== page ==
Leonardo was commissioned by Ludovico Sforza, the Duke of Milan, to paint the Last Supper on the dining room wall of a monastery in Milan. The theme was a common one for monasteries at the time. What was unusual is how Leonardo placed the figures in the painting. Usually, Jesus and the Apostles would be on one side of the table, facing the viewer, with Judas on the other side. Instead, Leonardo placed him on the side of the table with the Apostles and Christ, but leaning away from Jesus, his face in shadow.
Leonardo began work on the painting in 1495 and completed it in 1498. The original is 15 feet high and almost 30 feet long. Leonardo was a master of portraying facial expression, and in The Last Supper, he captured the moment immediately following Christ’s announcement that one of the Twelve will betray him. The Apostles are grouped together in threes, and their faces portray their emotions of shock, anger, and bewilderment.
Leonardo painted The Last Supper on dry plaster, instead of the wet plaster commonly used for frescoes, and he used both oil paint and tempera. As a result, the painting began to chip and flake during Leonardo’s lifetime. In the 1600s a doorway was cut through the feet of Christ. In the 1700s, in an effort to protect the painting, a curtain was hung over it. Unfortunately, instead of protecting it, the curtain trapped in moisture, caused mildew, and scratched the painting every time it was opened and closed. Some attempts at restoration were made, but they caused further damage to the original painting.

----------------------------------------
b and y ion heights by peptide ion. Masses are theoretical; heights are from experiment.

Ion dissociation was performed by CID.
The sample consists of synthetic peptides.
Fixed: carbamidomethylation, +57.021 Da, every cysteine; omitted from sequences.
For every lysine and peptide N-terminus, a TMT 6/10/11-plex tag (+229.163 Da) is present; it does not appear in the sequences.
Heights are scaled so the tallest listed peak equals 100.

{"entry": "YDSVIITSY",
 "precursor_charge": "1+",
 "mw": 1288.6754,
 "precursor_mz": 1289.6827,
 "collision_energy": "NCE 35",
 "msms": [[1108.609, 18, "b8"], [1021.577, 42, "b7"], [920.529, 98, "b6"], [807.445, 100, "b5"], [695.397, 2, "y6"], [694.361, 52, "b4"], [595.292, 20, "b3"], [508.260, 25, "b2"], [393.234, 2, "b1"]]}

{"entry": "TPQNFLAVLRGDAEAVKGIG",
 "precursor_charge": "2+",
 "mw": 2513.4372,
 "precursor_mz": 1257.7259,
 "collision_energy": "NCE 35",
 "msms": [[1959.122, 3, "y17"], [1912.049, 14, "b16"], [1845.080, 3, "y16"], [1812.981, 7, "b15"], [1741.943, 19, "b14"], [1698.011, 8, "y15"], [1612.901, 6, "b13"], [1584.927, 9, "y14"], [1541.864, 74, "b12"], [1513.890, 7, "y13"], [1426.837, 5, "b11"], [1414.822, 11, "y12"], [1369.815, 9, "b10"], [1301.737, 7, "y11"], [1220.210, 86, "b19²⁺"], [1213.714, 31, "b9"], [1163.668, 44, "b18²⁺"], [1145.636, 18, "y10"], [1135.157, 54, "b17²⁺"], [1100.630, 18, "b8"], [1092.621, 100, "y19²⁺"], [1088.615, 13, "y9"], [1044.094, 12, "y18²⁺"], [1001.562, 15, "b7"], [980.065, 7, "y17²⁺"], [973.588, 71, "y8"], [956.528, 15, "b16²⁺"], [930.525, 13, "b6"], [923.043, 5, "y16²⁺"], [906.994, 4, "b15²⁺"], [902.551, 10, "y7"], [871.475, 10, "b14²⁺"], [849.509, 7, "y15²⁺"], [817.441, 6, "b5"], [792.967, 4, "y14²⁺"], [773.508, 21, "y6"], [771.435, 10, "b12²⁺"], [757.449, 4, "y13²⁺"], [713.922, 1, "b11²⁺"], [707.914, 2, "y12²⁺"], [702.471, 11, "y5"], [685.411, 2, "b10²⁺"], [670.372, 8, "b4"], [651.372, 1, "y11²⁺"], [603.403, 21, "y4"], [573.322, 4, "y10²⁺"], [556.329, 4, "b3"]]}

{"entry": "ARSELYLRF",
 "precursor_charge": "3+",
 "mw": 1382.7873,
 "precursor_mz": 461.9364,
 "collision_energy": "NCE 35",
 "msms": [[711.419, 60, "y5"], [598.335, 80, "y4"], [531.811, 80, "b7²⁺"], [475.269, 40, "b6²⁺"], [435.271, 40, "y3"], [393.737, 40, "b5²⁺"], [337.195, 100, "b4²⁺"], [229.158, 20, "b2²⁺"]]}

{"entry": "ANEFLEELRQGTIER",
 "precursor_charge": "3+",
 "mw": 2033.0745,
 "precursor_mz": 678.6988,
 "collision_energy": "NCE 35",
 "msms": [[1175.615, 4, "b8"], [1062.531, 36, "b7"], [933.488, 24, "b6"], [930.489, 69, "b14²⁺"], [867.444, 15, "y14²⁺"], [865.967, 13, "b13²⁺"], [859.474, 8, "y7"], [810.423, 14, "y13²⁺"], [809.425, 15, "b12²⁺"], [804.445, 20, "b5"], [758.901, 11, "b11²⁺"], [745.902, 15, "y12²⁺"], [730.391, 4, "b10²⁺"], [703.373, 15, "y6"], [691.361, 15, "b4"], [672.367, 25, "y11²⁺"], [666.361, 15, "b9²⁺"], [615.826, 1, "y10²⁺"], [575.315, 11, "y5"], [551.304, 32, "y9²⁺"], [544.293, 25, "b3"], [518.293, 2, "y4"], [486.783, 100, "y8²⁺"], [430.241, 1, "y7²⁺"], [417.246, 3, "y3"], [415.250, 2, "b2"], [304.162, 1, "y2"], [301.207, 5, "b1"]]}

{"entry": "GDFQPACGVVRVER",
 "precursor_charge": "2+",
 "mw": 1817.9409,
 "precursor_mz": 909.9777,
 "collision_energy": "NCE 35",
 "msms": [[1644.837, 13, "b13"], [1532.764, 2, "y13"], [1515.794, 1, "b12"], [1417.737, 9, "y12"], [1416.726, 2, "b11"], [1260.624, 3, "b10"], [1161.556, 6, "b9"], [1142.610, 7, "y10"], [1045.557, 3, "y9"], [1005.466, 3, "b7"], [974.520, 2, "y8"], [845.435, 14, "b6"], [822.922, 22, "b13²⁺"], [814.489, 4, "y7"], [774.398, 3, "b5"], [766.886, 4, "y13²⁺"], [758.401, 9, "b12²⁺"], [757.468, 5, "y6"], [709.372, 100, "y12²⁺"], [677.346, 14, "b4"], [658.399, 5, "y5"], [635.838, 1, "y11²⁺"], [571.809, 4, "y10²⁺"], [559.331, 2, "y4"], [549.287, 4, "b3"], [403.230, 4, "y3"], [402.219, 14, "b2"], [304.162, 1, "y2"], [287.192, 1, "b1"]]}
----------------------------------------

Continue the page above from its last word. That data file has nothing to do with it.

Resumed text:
Then, during World War II, an ally bomb hit the monastery, and although the painting survived, it was left open to the elements. In an effort to help protect the masterpiece, sandbags were piled in front of it, which led to even more mildew. A massive and meticulous restoration effort was made on the original, beginning in 1977 and was completed in 1999. It is estimated that after that restoration, only about 42% of Leonardo’s original work remains.
Dr. Eaton was traveling through Italy in June of 1924, when he conceived the idea to re-create Leonardo’s masterpiece in stained glass. He had seen the badly damaged original and was concerned that it was going to be lost forever. Dr. Eaton had also visited the lovely Cathedral of St. Francis in Assisi with its amazing stained glass. There he had heard about a talented woman, Rosa Moretti, who came from a family with a long history of creating stained glass. Dr. Eaton met with Ms. Moretti and offered her the commission, which she accepted.
It took just about seven years to complete, three years longer than the original. When Moretti began working on the project, she believed that the original was too greatly deteriorated to use as the model. Instead, she said that she would use Leonardo’s original sketches. In a photograph taken in her studio at that time, you can see that the feet of Christ are crossed and that His mouth is slightly open. In some of his original sketches, Leonardo had crossed the feet of Christ in reference to the Crucifixion. (Obviously, Moretti did not complete the work with Christ’s feet crossed.) Also, the restoration that took place from 1977−1999 uncovered the fact that Leonardo had painted Christ’s mouth open, not closed, as it had appeared for centuries.
Moretti carefully brushed the glass with a variety of paints that had to be carefully mixed from powders. She then repeatedly fired the pieces in a kiln to fuse the paint to the glass. This process can lead to a lot of shattered glass, and several of the figures had to be remade more than once. In particular, the figure of Judas broke five times before Moretti finished the project. The skill to create such a large piece is not simply artistic. To design a piece 30 feet long and 15 feet high that can hold up its own weight requires great engineering skill as well.
The formal dedication of the window took place on April 28, 1931, and California Governor James Rolph, Jr. gave the dedication address. The opening ceremonies were broadcast live on the radio, and several hundred invited guests were in attendance. For years afterward, although viewing The Last Supper Window was free, Forest Lawn required reservations in order to control the crowds who wanted to attend.